What started off slow, quickly (well.. not quickly, this is almost six hundred pages after all) started to prove itself better than its predecessor; and I don’t just mean plot-wise. Because for some of this I was having fun with the characters, too. But of course we can’t have nice things so that took a serious dive (or two!), and we ended things back where we started with me being checked out on character and only here for over arcing plot.

I don’t know if it’s really just me (likely, based on ratings) that can’t connect to these characters or what but like.. it’s not even that they just aren’t likeable. They just have do some questionable, sometimes outright stupid, things. Some can be blamed on the author who has thrown at least one under the bus for the sake of resolving a romance (which.. I’ll get to this in a mo) but the rest just seem to be their personality and, welp, I’m not here for it.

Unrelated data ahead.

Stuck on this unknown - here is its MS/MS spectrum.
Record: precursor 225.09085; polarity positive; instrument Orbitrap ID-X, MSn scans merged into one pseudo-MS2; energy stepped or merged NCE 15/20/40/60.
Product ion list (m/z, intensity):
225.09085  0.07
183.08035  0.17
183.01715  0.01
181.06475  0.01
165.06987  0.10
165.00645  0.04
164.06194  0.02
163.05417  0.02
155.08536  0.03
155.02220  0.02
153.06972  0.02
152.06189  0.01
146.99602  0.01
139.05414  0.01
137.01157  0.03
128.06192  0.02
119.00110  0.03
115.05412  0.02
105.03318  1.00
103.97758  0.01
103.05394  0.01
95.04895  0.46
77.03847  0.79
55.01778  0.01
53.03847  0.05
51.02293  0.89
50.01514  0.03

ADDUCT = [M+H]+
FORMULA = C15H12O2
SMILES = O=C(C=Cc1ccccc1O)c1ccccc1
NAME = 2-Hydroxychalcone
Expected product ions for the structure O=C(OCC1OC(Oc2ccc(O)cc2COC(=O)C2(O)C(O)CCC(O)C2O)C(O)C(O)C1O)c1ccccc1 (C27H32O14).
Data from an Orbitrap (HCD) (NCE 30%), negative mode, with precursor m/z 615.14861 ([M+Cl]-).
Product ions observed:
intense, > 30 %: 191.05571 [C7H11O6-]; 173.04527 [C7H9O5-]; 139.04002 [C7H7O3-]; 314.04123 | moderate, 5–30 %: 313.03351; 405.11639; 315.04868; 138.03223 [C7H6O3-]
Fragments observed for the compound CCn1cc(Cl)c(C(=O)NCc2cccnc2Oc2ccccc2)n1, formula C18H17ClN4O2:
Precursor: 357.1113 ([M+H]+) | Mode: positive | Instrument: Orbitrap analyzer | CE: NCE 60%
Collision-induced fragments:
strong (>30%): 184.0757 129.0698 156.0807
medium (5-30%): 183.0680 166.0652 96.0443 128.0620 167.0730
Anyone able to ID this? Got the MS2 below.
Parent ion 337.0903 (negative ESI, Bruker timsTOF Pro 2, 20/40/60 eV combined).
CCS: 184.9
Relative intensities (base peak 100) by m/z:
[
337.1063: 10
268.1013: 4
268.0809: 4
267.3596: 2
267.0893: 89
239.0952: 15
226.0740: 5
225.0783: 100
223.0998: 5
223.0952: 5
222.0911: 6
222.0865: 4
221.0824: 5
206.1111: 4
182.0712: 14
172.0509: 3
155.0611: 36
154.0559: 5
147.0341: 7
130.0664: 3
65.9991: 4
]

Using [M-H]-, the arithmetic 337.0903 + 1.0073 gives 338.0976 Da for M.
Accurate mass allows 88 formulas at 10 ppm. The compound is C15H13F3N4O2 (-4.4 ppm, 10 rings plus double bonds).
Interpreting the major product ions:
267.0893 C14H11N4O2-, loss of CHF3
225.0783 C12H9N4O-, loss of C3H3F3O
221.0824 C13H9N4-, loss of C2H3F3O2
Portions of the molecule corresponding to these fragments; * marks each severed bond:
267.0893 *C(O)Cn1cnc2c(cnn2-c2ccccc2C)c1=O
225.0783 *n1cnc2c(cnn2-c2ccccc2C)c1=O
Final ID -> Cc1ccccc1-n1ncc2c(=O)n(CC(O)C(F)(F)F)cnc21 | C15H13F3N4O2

Much like how I wasn’t getting on with the characters, I also wasn’t getting on with the majority of the romances. In fact.. the only ones I liked where the queer pairings? And they didn’t even get much page time. Maybe that’s what saved them. As for what wasn’t saved, aforementioned character and the bus, like.. wow. Harsh. I guess that’s one way to solve a love triangle? Just kidding, no it is not. Curious to see that fall to shit in book four.

And having that said, I don’t understand how in a book with so much happening, much action, much filler, many characters, there were so many scenes that were just.. rushed over? Seemed to have been skimmed? It made the pacing so strange and it made the whole experience frustrating as, again, I was actually liking this more than I wasn’t. Until the last 20%.